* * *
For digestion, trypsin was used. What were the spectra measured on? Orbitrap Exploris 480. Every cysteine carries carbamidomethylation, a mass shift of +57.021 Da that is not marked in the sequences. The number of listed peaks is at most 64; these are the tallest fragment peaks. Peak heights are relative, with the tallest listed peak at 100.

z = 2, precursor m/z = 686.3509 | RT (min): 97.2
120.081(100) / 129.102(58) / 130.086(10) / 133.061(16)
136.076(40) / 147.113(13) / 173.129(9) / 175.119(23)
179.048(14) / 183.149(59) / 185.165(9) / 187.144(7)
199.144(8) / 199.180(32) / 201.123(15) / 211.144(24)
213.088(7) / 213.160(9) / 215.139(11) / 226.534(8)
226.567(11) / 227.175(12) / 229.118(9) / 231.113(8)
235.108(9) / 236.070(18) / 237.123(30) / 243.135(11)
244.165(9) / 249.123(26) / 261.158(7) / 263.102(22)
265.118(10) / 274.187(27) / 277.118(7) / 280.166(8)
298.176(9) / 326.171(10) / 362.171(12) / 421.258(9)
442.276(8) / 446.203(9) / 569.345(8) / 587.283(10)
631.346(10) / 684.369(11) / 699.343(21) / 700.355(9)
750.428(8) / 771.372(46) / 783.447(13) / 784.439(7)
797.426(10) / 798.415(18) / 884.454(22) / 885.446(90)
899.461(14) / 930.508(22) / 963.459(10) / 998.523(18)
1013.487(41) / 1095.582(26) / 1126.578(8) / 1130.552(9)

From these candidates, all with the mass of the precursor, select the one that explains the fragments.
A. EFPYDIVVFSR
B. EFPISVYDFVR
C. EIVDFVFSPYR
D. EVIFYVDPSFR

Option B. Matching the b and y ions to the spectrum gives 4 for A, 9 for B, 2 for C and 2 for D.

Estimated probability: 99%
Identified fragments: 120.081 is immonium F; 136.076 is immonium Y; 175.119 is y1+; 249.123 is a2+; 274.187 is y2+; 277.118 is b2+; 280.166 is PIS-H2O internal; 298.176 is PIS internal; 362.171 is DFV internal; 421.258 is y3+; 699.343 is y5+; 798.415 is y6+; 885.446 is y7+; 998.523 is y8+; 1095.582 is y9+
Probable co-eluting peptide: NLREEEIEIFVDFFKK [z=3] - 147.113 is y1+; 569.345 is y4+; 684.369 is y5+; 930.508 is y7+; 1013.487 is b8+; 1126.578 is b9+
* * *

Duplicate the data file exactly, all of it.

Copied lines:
For digestion, trypsin was used. What were the spectra measured on? Orbitrap Exploris 480. Every cysteine carries carbamidomethylation, a mass shift of +57.021 Da that is not marked in the sequences. The number of listed peaks is at most 64; these are the tallest fragment peaks. Peak heights are relative, with the tallest listed peak at 100.

z = 2, precursor m/z = 686.3509 | RT (min): 97.2
120.081(100) / 129.102(58) / 130.086(10) / 133.061(16)
136.076(40) / 147.113(13) / 173.129(9) / 175.119(23)
179.048(14) / 183.149(59) / 185.165(9) / 187.144(7)
199.144(8) / 199.180(32) / 201.123(15) / 211.144(24)
213.088(7) / 213.160(9) / 215.139(11) / 226.534(8)
226.567(11) / 227.175(12) / 229.118(9) / 231.113(8)
235.108(9) / 236.070(18) / 237.123(30) / 243.135(11)
244.165(9) / 249.123(26) / 261.158(7) / 263.102(22)
265.118(10) / 274.187(27) / 277.118(7) / 280.166(8)
298.176(9) / 326.171(10) / 362.171(12) / 421.258(9)
442.276(8) / 446.203(9) / 569.345(8) / 587.283(10)
631.346(10) / 684.369(11) / 699.343(21) / 700.355(9)
750.428(8) / 771.372(46) / 783.447(13) / 784.439(7)
797.426(10) / 798.415(18) / 884.454(22) / 885.446(90)
899.461(14) / 930.508(22) / 963.459(10) / 998.523(18)
1013.487(41) / 1095.582(26) / 1126.578(8) / 1130.552(9)

From these candidates, all with the mass of the precursor, select the one that explains the fragments.
A. EFPYDIVVFSR
B. EFPISVYDFVR
C. EIVDFVFSPYR
D. EVIFYVDPSFR

Option B. Matching the b and y ions to the spectrum gives 4 for A, 9 for B, 2 for C and 2 for D.

Estimated probability: 99%
Identified fragments: 120.081 is immonium F; 136.076 is immonium Y; 175.119 is y1+; 249.123 is a2+; 274.187 is y2+; 277.118 is b2+; 280.166 is PIS-H2O internal; 298.176 is PIS internal; 362.171 is DFV internal; 421.258 is y3+; 699.343 is y5+; 798.415 is y6+; 885.446 is y7+; 998.523 is y8+; 1095.582 is y9+
Probable co-eluting peptide: NLREEEIEIFVDFFKK [z=3] - 147.113 is y1+; 569.345 is y4+; 684.369 is y5+; 930.508 is y7+; 1013.487 is b8+; 1126.578 is b9+